Energy Transfer Partners Rover Pipeline’s Mainline A first began flowing natural gas west from the Marcellus/Utica on September 1, and volumes are now averaging about 1.0 Bcf/d. The bulk of that is being delivered into TransCanada’s ANR Pipeline and, pipeline flow data shows some of that, either directly or indirectly, is making it all the way south to the Gulf Coast, specifically toward Cheniere Energy’s Sabine Pass LNG liquefaction and export facility (SPL). Deliveries to the facility have climbed to nearly 3.0 Bcf/d in recent weeks as the fourth liquefaction train was brought online. Along the way, the Rover-ANR combo is increasing competition with other pipes that feed ANR, including other Marcellus/Utica takeaway pipelines such as REX and Dominion. Today, we look at how Rover has changed flow patterns for gas targeting Gulf Coast demand.
This is Part 2 of our short blog series looking at how the combination of increasing demand on the Gulf Coast and incremental takeaway capacity from the Marcellus/Utica is reconfiguring flow patterns along the long-haul pipelines that bridge the two regions. In Part 1, we zoomed into flows in and around SPL, specifically what’s being delivered to the facility and from which pipelines. Pipeline flow data from our friends at Genscape shows that in the past 30 days, Sabine Pass LNG received an average 2.6 Bcf/d of gas supply. (Incidentally, that’s up from nearly zero in the same period last year, when the facility experienced a month-long shutdown for maintenance and upgrades.)
As we showed in Part 1, nearly half of the 2.6 Bcf/d came from Cheniere’s Creole Trail Pipeline (CTPL), which in turn is supplied by interconnects with Transcontinental Gas Pipeline Co. (Transco), Trunkline Gas Co. and Texas Eastern Transmission Co. (TETCO). If we look more closely at what’s being delivered into CTPL in recent weeks, about 400 MMcf/d of CTPL flows came from Transco, about 500 MMcf/d from TETCO, and the final 300 MMcf/d from Trunkline. In addition to CTPL, Sabine Pass also got 500 MMcf/d from Natural Gas Pipeline Co. of America (NGPL), Kinder Morgan’s bi-directional line that runs north from South Texas and has a leg that breaks off and runs southeast into southern Louisiana.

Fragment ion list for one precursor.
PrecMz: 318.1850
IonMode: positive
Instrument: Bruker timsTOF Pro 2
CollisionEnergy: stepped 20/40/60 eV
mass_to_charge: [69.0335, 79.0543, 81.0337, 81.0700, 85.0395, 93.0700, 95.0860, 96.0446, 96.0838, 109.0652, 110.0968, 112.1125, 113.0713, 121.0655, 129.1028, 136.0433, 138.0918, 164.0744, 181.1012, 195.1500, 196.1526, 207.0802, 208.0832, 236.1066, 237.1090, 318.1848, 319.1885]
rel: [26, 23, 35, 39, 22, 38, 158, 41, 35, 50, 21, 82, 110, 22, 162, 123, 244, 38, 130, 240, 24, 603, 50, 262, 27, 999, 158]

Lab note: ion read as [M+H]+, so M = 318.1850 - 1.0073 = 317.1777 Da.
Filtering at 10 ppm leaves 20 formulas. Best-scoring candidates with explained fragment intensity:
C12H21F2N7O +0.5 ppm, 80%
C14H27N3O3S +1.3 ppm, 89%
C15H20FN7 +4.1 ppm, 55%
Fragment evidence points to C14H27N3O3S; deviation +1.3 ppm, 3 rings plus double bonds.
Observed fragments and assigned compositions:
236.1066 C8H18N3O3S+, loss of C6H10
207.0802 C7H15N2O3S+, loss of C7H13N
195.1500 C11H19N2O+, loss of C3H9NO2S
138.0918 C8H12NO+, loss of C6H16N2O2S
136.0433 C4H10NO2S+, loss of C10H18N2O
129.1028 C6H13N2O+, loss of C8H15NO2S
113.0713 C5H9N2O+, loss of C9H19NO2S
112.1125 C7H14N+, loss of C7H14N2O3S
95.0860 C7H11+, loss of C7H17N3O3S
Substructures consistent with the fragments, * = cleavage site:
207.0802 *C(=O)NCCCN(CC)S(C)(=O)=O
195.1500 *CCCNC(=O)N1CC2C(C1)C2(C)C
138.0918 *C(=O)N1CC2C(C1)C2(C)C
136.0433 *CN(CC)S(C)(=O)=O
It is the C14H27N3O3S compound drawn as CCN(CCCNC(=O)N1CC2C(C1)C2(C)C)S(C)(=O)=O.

Since early 2017, Sabine Pass also has a direct line of supply from Transco via the Gulf Trace expansion. Transco gas has historically flowed north/northeast. But the expansion allows mainline gas to flow west along its Zone 3 segment, turn south on Transco’s existing Southwest Louisiana lateral and make its way west along the Gulf Coast to Sabine Pass LNG via the new Gulf Trace lateral. Flows from this route have ramped up to 860 MMcf/d in recent weeks, which amounts to 33% of total SPL intake.
Join Backstage Pass to Read Full Article